Collinwood High School Riots (1960-1975) Many serious, racially motivated confrontations took place in Collinwood over a fifteen-year period. The first major incident at Collinwood High School occurred in 1965. In April 1970, after another episode of racial violence, the mayor kept the school open, but protected it with policemen backed by National Guard units. Address: 15210 St Clair Ave., Cleveland. Learn more here.
Domestic Workers of America (1965-1995) Formed in 1965, the organization was led by CORE member Geraldine Roberts. With early financial support from Cleveland CORE, DWA located its headquarters at the Bruce Klunder Freedom House at 5120 Woodland Ave. The organization lasted well into the 1990s and successfully advocated for unemployment expenses, worker’s compensation, minimum wage standards, and social security benefits. Composed mostly of older black women, DWA also illustrated the turn from direct action protest to community organizing. Learn more here.
Dunbar Life Insurance Company (1945-1960) This Black-owned Company helped Black residents gain homes with mortgages and loans during a period of omnipresent discrimination in the housing market. Address: 7609 Euclid Avenue, Cleveland. Learn more here.
85th Street Club (1940-1968) As federal urban renewal programs failed to stabilize urban neighborhoods, street clubs like E. 85th Street filled the void. It organized community events and cleaning programs to increase the betterment of its block. Learn more here.
Forest City Hospital Association (1957-1979) A group of Black physicians formed Cleveland’s first interracial hospital in response to their systemic exclusion from White hospitals. It served patients in the Glenville neighborhood, which had experienced a demographic shift as it went from a largely Jewish to Black neighborhood. Persistent financial difficulties, declining admissions, and the integration of the healthcare field led to its demise. Address: 701 Parkwood Dr. Cleveland. Learn more here.
Haggins Realty Office (1961-2015) Isaac Haggins established a new office in Cleveland Heights in 1968, becoming the first black-owned realty office in any Cleveland suburb that sold homes to African Americans at a time when white realtors refused to do so. In 1969, the Haggins Realty office was bombed as an act of racial violence. Address: 2221 North Taylor Road, Cleveland Heights. Learn more here.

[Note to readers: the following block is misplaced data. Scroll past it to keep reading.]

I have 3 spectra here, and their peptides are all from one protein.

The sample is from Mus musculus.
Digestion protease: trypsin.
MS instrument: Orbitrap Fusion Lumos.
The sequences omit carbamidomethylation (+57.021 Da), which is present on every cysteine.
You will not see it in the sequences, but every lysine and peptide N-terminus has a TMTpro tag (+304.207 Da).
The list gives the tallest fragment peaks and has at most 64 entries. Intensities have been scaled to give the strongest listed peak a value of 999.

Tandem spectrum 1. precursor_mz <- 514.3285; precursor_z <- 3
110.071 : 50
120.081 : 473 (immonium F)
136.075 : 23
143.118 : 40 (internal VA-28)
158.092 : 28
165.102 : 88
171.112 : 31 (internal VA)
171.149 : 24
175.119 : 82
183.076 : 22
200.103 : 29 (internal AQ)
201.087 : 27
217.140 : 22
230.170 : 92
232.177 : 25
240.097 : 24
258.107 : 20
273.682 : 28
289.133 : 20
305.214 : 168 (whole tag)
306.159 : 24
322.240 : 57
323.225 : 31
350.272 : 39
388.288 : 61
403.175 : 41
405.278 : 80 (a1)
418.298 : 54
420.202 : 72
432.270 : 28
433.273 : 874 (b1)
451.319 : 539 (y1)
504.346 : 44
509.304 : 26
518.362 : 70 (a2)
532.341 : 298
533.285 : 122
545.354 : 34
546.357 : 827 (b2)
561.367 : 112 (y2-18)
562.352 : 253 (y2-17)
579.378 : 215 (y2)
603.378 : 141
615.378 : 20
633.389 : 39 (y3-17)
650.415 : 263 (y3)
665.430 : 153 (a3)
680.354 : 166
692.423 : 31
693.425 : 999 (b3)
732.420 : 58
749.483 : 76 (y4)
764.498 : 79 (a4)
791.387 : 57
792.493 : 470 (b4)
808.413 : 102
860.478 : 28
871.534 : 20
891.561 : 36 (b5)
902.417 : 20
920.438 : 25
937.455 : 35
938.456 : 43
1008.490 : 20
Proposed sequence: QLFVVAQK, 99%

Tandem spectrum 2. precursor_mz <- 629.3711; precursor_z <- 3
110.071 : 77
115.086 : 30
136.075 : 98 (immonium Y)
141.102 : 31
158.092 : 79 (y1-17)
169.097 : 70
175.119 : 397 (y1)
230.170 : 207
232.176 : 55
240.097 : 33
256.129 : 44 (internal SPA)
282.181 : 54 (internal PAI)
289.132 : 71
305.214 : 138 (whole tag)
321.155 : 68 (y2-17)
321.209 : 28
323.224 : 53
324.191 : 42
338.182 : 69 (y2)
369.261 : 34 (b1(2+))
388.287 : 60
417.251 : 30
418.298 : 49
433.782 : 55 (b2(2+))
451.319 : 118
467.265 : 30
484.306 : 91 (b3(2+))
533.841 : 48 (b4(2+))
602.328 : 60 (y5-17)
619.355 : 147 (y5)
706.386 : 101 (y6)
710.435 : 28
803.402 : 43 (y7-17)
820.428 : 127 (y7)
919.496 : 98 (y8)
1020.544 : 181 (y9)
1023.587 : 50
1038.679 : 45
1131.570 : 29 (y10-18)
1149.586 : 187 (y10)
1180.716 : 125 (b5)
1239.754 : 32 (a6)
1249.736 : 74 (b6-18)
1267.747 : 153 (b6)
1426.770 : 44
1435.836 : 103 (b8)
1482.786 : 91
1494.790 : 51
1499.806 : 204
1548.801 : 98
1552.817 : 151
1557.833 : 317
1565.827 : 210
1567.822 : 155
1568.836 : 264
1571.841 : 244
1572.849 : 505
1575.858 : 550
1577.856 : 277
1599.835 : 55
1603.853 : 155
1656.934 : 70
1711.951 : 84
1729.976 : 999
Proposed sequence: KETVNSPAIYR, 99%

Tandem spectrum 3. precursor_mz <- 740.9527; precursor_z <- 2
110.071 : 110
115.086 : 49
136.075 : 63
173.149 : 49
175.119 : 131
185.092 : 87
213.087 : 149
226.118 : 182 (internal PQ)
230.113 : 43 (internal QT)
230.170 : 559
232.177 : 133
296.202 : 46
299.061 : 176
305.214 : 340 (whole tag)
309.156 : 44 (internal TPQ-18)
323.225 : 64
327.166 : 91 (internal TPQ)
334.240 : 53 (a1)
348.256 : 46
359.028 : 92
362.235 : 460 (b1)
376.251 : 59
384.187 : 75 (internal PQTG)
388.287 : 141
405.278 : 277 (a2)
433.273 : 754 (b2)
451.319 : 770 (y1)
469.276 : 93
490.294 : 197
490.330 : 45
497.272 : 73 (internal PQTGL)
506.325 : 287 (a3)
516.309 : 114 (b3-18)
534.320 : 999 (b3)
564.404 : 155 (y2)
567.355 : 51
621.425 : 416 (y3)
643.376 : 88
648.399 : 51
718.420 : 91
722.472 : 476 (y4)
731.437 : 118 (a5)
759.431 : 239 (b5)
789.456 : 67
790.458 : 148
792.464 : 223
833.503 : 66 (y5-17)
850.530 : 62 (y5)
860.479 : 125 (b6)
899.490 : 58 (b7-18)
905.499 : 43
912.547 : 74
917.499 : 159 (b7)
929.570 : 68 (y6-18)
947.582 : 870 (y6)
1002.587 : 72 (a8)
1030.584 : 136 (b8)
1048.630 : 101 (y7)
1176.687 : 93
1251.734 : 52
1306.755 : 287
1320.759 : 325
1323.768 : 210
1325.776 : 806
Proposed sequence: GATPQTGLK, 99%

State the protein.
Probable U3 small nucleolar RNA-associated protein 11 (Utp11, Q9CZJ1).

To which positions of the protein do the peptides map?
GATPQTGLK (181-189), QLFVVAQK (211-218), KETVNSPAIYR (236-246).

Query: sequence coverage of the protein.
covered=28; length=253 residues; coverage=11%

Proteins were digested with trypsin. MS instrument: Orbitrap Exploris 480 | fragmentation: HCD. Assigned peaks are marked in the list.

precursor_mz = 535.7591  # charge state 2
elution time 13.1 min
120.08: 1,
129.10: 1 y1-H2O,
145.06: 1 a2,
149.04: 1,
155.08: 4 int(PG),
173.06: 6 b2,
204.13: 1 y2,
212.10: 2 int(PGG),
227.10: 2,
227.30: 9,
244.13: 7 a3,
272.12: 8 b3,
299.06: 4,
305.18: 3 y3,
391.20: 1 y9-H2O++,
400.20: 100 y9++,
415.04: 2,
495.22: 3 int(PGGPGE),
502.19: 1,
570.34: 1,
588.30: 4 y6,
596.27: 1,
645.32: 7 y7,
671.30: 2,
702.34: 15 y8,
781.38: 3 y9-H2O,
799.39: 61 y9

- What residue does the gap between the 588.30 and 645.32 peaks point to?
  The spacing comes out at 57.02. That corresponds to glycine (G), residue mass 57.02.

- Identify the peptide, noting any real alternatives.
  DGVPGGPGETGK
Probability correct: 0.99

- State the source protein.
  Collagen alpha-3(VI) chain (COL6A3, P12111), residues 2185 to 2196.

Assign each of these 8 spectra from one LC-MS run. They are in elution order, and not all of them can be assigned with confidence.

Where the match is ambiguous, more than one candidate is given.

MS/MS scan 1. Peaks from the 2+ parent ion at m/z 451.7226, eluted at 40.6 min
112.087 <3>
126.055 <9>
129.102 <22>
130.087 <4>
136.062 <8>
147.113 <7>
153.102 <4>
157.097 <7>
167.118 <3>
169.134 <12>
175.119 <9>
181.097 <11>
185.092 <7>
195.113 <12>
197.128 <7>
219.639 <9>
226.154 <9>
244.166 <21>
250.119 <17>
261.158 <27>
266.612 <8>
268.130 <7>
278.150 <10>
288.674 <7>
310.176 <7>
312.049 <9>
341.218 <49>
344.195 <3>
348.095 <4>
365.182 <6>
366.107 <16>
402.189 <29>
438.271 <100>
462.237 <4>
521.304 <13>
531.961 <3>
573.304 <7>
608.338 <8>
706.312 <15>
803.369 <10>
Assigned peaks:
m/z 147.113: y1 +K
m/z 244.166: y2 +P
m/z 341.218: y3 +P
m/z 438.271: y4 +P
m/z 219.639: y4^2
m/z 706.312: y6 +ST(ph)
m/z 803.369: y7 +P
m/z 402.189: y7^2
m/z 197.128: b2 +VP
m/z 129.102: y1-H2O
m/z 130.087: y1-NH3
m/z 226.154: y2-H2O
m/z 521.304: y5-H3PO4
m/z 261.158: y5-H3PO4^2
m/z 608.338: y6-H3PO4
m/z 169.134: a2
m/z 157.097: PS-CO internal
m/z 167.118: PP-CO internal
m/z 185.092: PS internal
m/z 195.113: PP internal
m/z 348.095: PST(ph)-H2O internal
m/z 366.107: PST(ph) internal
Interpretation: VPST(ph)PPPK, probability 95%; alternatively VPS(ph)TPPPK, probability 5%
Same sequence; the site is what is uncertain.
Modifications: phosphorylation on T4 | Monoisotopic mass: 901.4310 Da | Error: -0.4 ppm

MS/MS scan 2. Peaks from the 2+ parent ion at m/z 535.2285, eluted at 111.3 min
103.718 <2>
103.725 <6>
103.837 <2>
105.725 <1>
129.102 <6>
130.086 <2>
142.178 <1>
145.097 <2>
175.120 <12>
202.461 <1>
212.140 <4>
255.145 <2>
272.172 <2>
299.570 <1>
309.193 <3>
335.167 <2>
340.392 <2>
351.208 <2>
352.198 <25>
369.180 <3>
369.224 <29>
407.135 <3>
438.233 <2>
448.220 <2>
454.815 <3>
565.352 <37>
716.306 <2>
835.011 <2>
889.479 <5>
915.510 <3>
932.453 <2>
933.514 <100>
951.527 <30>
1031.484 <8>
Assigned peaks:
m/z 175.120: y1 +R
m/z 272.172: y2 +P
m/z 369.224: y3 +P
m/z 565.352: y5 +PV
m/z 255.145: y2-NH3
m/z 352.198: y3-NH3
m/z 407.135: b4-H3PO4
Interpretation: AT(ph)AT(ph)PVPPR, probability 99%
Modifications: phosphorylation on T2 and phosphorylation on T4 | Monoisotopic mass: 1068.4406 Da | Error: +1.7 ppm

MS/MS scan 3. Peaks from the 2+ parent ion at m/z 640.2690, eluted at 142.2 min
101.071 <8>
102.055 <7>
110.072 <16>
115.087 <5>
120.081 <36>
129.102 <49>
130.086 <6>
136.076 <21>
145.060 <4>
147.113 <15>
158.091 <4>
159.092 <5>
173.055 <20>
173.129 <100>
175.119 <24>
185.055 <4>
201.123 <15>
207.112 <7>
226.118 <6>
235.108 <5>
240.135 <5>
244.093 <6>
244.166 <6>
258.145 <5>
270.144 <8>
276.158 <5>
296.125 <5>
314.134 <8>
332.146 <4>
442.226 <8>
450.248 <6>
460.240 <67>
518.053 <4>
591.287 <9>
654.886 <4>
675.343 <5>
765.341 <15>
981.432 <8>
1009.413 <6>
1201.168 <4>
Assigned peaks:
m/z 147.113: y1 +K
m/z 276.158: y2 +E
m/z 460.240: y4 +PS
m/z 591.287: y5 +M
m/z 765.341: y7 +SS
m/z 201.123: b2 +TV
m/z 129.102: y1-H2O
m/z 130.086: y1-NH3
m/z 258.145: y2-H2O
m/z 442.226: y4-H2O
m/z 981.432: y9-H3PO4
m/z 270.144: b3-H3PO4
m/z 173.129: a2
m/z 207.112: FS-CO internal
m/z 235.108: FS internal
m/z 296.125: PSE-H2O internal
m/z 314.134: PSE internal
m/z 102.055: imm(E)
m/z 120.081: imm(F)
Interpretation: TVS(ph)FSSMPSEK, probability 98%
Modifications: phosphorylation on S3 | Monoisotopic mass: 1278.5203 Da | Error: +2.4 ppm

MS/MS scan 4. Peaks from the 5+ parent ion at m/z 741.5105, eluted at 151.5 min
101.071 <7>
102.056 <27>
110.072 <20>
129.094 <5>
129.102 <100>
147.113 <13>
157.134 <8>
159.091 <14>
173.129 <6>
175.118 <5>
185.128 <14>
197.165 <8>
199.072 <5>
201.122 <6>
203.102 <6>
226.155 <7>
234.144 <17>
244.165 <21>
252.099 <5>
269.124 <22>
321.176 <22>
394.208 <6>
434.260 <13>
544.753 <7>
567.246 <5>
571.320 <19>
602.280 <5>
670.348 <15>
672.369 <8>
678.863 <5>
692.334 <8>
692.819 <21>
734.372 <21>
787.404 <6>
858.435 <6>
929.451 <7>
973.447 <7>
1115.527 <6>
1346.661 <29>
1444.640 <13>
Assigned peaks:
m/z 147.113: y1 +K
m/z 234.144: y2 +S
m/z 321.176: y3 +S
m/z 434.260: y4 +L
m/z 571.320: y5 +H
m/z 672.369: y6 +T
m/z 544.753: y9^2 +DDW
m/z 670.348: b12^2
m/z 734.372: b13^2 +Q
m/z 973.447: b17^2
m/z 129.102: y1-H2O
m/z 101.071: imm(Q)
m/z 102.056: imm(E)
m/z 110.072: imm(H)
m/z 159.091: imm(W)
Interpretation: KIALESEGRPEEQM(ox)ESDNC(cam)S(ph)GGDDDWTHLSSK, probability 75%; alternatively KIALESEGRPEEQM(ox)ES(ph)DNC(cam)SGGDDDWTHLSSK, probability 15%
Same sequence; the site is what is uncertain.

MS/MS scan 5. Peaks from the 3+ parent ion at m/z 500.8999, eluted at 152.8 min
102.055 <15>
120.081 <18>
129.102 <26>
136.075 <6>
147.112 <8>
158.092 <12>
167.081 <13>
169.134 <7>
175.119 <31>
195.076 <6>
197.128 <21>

Heights Community Congress (1972-Present) A fair housing organization formed in Cleveland Heights in response to racial discrimination in the real estate industry. In response to rapid demographic changes in East Cleveland, activists encouraged integration without re-segregation. Learn more here.
Home of Dollree Mapp (1961) This home was the site of a significant event that sparked a landmark US Supreme Court case regarding the Fourth Amendment of the Constitution as it relates to criminal procedure. Address: 14701 Milverton Rd, Cleveland. Learn more here.
Home of Robert P. Madison (1960) After earning a master’s degree in architecture from Harvard University, Robert Madison returned to his home town of Cleveland and opened the first architectural firm started by an African American in the state of Ohio. In 1960, Madison moved his family to a home he designed and built on North Park Blvd. in Cleveland Heights. Initially, Madison was not even able to purchase the property because of his race; instead, a Jewish person purchased it in their name. During their first year in the home, the Madison family endured acts of racial violence including threatening phone calls, belligerent neighbors, and rocks tossed at the house. Despite all of this, Robert Madison lived in the home for over 40 years and grew his architecture practice into a nationally known firm with many significant projects including U.S. embassies, the Cleveland Browns Stadium, the Louis Stokes Wing at the Cleveland Public Library, and the Rock and Roll Hall of Fame. 2339 North Park Boulevard, Cleveland Heights. Learn more here.